The crowded hearing room was a sure sign the Board of Education chairman's reappointment would be no easy task.
About 100 people submitted testimony to the Senate Education Committee and most wanted chair Donald Horner out.
"We are in strong opposition to Pastor Horner's reappointment," said Carolyn Golojuch of Rainbow Family 808, a pro-gay and lesbian rights group.
Opponents say Horner's role as BOE chair conflicts with his duties as a teaching minister for New Hope Church's Diamond Head church. New Hope strongly opposed Hawaii's same-sex law.
"That clearly states or exemplifies a conflict of interest that should not be allowable in the BOE," said Kathryn Xian, executive director of Girl Fest.
Advocates for the separation of church and state also opposed Horner's reappointment.
Mitch Kahle sued New Hope and other churches for underpaying the Department of Education millions of dollars for using school facilities. He says Horner's undue influence over DOE staffers contributed to the underpayments.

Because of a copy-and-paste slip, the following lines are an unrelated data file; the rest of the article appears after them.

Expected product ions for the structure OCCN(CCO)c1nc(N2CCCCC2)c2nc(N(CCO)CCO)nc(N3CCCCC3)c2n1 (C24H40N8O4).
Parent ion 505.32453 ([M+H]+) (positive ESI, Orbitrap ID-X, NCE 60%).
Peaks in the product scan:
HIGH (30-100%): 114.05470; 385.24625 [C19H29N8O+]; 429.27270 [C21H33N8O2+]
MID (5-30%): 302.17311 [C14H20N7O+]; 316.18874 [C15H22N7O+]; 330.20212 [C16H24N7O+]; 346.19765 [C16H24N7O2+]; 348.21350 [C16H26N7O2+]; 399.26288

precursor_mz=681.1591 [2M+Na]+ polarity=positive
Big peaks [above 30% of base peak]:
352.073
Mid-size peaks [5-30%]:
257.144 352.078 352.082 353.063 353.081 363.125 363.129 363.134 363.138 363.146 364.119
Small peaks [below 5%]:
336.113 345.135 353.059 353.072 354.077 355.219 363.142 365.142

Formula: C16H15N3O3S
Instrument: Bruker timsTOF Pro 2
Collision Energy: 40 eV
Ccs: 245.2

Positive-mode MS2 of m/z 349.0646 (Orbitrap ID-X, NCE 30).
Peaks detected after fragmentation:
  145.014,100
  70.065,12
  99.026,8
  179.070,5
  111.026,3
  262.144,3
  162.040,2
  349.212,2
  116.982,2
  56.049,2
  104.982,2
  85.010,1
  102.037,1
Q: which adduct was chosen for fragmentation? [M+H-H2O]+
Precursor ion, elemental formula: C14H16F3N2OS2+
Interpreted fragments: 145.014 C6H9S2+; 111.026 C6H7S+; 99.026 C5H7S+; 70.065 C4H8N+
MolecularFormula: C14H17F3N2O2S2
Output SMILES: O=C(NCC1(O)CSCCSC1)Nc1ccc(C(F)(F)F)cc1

New Hope recently agreed to settle the suit by agreeing to pay $775,000.
"Hawaii's budget-strapped public schools were losing millions of dollars annually while subsidizing churches—many directly affiliated with Mr. Horner," Kahle said in written testimony.
But state lawmakers say they're convinced that Horner's personal religious views don't affect his job at the BOE. They voted unanimously to reappoint him.
"I have never at any point, ever, whatsoever felt he was trying to impose his religious views on our school system. And I assure you I would know it if here were trying to do it," said State Sen. Jill Tokuda, chair of the Senate Education Committee.
Some lawmakers say they took offense at the personal attacks.
"I am very discouraged by a lot of the testimony today. I am an advocate of free speech but not false speech," said state Sen. Sam Slom, R-Hawaii Kai.
Horner's reappointment now goes to the full Senate for approval. His next term would run through June 2017.